Shortly before six o’clock last night, an underground steam pipe in Manhattan exploded.
A geyser of asbestos-laden steam, taller than the 77-floor, 1,046 feet tall Chrysler building a block away, jetted into the air and continued roaring out of the ground for more than two hours before it was brought under control. The east side 4, 5 and 6 subways, formerly known as the Lexington Avenue Line, came to a complete stop from lower Manhattan to 86th Street, a bit more than two miles to the north of the midtown mishap.
Some of the news coverage would lead you to believe there was instant panic. Judging from news station footage of people running away from the steam, and shoes left in the street, it’s hard to argue that there wasn’t some panic.
And people most certainly were wise to run out of geyser range. Two people were brought to a local hospital, one with third degree burns over 90 percent of his body, the other with 60 percent burns. There also has been one death reported so far, evidently someone who suffered a heart attack fleeing the scene.
But all the panic seems to have been confined to the area immediately adjacent to the steam geyser. I was on a Madison Avenue bus. I became aware that something unusual was afoot at approximately 6:15 PM, as the bus passed 41st Street, the cross street on which the explosion occurred, two blocks to the east.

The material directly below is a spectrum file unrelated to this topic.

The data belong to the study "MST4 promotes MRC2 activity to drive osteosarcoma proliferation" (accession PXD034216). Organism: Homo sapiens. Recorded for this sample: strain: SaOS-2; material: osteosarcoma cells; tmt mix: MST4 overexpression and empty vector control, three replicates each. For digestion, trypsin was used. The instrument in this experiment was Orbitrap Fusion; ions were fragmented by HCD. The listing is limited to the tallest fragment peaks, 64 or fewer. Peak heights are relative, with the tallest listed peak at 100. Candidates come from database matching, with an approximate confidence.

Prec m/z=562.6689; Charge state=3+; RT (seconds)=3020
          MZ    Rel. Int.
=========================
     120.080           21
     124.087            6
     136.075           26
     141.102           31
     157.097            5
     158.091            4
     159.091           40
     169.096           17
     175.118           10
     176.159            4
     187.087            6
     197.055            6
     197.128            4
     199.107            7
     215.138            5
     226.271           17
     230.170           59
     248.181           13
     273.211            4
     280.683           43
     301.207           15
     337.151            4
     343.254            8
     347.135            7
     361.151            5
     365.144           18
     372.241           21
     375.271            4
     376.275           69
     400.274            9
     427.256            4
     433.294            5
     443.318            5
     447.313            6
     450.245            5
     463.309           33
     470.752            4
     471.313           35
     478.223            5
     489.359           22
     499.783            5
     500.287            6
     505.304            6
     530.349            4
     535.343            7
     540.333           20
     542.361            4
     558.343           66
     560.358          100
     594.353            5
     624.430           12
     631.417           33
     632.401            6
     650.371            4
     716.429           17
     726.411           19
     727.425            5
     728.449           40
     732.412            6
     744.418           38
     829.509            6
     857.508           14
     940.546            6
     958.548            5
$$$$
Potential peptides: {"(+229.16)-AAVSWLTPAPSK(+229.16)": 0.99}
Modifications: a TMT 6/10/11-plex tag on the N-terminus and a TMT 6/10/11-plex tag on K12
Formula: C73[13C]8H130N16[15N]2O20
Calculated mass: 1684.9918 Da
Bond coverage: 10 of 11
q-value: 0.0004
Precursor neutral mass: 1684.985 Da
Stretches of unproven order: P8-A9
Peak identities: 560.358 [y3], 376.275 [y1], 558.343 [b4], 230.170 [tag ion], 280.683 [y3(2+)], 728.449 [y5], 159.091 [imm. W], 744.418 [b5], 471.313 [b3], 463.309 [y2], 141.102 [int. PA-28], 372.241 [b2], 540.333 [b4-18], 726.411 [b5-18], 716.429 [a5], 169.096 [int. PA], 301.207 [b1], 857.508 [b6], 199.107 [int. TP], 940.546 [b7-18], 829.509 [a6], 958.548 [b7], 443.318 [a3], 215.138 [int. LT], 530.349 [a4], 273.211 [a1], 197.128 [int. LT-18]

WHAT I SAW – AND WHAT
WE ALL DIDN’T SAY
I happened to be on the left side of the bus, looking out the window toward Fifth Avenue. I saw all of 41st Street between Madison and Fifth Avenue jammed literally wall-to-wall with people, all of them looking eastward. So I looked east as well, expecting to discover a street fair of some kind. Instead, I saw a wall of grayish brown smoke so close by and so opaque that I thought whatever had happened must have happened only a few dozen feet away, not two blocks.
Now I became more aware of the sirens of fire engines, police cars and ambulances – a background cacophony so commonplace in New York that must of us unconsciously tune it out.
Around me, people were picking up cell phones. And they began quietly asking questions. “Do you know what it is?” “What happened?”
The words you didn’t hear spoken were “9-11” and “Al Quaida,” although they were most assuredly as top-of-mind for my fellow passengers as they were for me. There was no screaming. No panic on the bus. Nor did I see any on the street outside. People were either standing together and watching, or walking away with deliberate but not extraordinary speed.
One passenger announced loudly, “I’m getting off at the next stop,” and did so. This may have been a mistake. As the TV news announced later, there was asbestos from the steam pipe in the air nearby. (Note: Even more recent reports now say the air is clean. Whether it was at the time is uncertain.)